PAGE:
The IC50 results of Res scavenging ABTS+ as a function of time are presented in Table 7. The IC50 values of pure Res increase with time but optimized Res-PNPs demonstrated minor variations with time and show significant (p<0.05) superiority with pure Res. The IC50 values of optimized Res-PNPs decreased with time and after 48 and 72 h time points were considered insignificant (p>0.05) similar to pure Res.
|Pure Res±RSD*||PM±RSD*||Optimized Res-PNPs±RSD*|
Note: a,b,cMean of triplicate±SD analyzed per line. Same letters mean statistical equality and inequality stats are indicated for different letters (ANOVA with Tukey’s post-test and p<0.05); RSD-Relative Standard Deviation
Table 7: IC50 Of Pure Res, Pm And Optimized Res-Pnps Over The Capture Of Abts+ Radical In Sodium Phosphate Buffer (50 Mm, Ph 7.4) And In The Absence Of Light At Room Temperature (λ=734 nm)
In conclusion, the current investigation provides a profound insight into the attractive characteristics of oral Res-PNPs as an admirable hydrophobic antioxidant drug. The emulsification-diffusion-evaporation technique was effectively adopted for entrapment of Res molecules inside the PNPs and optimization was performed using the "Quality by design" approach. The Taguchi-orthogonal array design provided a high delta value followed by their rank and significant (p<0.05) ANOVA results. The optimization results recommended that physicochemical properties of Res-PNPs effectively been controlled by independent variables. The optimized PNPs demonstrated nanosized and monodispersed with no agglomeration between each other. The optimized Res-PNPs exhibited sympathetic mean PS, PDI, ZP, % EE, % DL and sustained release patterns followed by Fickian diffusion mechanism of drug release from PNPs matrix. The solid-state and morphological evaluation demonstrated the smooth and spherical architecture of PNPs, in which Res molecules were present in an amorphous form inside the PNPs matrix without any physical and chemical interactions. The optimized Res-PNPs were stable at room temperature and accelerated conditions. In vivo pharmacokinetics studies exposed that optimized Res-PNPs exhibited significantly (p<0.05) higher oral bioavailability as compared with pure Res suspension and PM. The optimized Res-PNPs were significantly (p<0.05) very effective as a scavenger of ABTS+ radical which suggested that PNPs could be used for antioxidant molecules for the applications in prophylaxis or the treatment of several diseases including oxidative stress. Conclusively, the development of the PNPs approach can be an effective and safe vehicle for antioxidant, Res delivery in numerous therapies. The current research encourages and supports the feat of thorough preclinical studies with Res-encapsulated EE100 nanoparticles as a prerequisite for potentially advancing into human (clinical) applications.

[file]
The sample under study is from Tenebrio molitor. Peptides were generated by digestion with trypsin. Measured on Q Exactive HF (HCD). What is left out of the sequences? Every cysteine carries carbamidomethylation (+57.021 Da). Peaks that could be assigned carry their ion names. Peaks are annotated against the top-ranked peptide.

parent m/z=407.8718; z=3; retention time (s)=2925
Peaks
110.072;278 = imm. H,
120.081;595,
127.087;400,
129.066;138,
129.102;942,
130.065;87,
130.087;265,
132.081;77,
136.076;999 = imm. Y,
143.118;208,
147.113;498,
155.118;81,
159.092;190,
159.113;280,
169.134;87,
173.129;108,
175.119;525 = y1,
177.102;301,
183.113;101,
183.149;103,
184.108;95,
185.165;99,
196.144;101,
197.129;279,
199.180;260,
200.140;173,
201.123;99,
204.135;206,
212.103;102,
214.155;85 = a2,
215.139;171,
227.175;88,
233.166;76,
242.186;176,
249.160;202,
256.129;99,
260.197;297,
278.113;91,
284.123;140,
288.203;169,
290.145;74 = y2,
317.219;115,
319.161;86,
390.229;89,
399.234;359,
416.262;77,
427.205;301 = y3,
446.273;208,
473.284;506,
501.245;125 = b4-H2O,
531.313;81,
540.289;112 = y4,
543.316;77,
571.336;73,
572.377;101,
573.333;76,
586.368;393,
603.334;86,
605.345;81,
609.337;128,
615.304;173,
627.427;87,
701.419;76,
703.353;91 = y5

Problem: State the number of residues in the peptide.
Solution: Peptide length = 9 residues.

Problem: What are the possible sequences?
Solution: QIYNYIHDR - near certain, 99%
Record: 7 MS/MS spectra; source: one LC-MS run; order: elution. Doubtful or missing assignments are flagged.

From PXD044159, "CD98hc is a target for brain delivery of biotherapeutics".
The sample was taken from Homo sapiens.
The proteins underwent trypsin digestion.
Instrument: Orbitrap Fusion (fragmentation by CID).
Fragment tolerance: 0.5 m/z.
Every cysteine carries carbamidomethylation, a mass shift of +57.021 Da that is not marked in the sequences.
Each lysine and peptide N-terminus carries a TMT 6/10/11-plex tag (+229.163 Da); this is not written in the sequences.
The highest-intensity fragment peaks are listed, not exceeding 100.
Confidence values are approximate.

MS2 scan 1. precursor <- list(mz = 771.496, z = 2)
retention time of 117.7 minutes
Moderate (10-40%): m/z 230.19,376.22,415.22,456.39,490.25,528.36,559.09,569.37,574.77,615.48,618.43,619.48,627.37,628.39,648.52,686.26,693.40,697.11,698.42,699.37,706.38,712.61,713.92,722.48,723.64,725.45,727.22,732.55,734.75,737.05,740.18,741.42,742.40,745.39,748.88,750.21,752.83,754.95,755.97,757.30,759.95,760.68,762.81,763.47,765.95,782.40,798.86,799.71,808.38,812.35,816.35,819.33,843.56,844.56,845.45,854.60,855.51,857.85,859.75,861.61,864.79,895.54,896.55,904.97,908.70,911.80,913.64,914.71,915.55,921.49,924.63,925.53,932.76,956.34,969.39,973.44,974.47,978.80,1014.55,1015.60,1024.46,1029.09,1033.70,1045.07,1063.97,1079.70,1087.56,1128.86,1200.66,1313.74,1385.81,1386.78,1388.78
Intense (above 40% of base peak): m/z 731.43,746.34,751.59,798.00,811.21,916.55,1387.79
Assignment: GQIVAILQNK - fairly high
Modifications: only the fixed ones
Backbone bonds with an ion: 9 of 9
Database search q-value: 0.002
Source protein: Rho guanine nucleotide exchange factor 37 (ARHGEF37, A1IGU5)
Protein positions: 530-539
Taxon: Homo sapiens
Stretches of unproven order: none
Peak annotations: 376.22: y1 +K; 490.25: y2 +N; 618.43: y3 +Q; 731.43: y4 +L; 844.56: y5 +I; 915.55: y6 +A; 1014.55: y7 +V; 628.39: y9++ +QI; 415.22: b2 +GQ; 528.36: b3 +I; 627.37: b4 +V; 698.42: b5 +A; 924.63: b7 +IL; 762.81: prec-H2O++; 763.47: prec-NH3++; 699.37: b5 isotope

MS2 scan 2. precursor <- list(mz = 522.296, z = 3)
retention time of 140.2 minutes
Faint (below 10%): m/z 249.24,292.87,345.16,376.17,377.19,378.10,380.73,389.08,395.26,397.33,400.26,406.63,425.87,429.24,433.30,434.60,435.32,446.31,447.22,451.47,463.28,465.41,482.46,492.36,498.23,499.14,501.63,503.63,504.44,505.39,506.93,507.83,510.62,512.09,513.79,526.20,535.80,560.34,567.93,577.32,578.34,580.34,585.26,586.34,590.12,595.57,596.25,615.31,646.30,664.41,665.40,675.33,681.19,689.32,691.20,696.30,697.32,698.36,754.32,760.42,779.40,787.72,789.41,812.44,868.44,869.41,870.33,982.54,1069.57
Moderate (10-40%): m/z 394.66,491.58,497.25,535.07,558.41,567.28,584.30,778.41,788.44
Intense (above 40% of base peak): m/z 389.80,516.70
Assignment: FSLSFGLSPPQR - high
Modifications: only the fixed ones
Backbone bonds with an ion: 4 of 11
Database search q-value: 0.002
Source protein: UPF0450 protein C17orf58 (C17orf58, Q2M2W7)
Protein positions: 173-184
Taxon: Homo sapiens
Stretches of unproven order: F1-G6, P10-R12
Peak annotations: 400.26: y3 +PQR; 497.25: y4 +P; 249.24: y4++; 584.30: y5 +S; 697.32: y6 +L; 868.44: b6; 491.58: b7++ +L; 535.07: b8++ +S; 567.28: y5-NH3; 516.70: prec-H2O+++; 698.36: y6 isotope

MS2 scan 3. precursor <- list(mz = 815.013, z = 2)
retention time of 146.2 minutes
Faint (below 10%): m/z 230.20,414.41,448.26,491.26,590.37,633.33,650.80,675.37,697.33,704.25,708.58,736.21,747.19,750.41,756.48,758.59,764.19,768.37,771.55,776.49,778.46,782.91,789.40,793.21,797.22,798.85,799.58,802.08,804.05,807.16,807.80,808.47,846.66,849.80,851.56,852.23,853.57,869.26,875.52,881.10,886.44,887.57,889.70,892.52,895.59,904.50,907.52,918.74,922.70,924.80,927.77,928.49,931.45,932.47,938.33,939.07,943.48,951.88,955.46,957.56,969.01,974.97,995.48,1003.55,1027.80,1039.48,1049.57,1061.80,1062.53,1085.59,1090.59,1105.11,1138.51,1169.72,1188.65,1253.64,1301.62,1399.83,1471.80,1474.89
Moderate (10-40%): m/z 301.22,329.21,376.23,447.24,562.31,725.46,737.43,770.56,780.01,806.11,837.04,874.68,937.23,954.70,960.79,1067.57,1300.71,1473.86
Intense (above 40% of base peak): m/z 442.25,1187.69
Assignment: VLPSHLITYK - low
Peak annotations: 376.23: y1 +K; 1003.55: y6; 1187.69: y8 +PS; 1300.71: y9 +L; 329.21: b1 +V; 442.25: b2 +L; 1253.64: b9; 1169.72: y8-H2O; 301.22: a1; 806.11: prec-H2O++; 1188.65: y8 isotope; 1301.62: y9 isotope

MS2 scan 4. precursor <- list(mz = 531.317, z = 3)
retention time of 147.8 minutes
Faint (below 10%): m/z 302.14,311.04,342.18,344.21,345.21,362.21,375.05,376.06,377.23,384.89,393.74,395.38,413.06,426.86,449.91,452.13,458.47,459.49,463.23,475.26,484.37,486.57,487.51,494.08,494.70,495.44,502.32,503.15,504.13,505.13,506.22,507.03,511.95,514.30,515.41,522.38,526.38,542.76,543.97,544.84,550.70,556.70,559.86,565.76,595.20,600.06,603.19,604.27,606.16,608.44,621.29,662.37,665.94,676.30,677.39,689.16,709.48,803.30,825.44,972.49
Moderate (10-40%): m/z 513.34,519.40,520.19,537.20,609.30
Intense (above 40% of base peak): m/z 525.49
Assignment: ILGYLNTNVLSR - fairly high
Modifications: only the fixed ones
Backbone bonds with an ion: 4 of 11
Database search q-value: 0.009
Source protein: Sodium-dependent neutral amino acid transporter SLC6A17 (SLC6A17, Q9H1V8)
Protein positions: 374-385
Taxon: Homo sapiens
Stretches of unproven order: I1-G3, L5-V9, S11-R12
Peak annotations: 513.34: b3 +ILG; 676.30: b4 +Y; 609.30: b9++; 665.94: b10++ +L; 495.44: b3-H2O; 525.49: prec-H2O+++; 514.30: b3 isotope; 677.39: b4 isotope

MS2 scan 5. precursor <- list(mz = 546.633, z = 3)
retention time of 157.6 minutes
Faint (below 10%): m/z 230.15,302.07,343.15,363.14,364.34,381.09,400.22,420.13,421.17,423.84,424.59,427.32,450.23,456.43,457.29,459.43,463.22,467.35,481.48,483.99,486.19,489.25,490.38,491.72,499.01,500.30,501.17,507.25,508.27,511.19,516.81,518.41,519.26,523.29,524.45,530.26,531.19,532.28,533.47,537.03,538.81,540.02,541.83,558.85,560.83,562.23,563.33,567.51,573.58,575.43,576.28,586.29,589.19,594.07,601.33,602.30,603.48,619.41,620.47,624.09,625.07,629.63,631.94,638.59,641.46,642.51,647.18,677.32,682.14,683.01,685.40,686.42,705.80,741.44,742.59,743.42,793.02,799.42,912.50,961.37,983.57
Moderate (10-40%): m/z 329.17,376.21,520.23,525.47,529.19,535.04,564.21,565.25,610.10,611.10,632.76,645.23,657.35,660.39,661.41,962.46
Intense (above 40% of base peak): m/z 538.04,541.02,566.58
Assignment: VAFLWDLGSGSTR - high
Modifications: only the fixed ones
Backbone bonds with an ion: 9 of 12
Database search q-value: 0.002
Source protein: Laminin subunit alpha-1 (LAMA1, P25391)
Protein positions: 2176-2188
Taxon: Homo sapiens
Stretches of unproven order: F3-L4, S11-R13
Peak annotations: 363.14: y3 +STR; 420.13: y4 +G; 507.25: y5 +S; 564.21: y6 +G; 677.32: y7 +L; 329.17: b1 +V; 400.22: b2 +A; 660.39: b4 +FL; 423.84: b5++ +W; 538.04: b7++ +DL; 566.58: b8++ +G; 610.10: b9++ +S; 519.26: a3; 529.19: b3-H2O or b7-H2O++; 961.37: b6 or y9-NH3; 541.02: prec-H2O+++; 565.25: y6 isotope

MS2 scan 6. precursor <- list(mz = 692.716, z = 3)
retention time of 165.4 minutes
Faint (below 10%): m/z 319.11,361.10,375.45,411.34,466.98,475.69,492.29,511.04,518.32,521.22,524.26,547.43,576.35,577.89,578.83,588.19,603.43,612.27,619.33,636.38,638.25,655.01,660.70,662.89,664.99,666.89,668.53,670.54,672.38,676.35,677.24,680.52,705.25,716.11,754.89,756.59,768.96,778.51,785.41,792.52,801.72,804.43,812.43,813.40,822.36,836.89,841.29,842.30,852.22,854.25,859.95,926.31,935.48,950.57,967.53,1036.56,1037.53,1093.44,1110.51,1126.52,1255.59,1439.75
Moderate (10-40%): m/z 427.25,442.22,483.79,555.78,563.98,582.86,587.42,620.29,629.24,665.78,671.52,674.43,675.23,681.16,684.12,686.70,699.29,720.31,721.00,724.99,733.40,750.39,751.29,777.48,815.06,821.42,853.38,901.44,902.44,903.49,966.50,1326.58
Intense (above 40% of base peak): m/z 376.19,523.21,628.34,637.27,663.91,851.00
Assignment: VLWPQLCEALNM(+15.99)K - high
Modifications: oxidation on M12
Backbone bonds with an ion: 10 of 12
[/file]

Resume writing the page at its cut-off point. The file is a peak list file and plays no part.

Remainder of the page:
PNPs embrace a clinical significance as a delivery stage for poorly soluble drugs and due to this reason, the recent formulation approach provides an efficient drug carrier. This carrier system can enhance the efficiency of translation from the lab to pre-clinical to clinical applications.
The authors acknowledge Amity Institute of Pharmacy, Amity University, Noida, Uttar Pradesh, India for providing FT-IR facility and Mankind Research Centre, Unit-3, Gurgaon, India providing DSC and XRD facility.
Conflict of interests:
The authors declared no conflict of interest.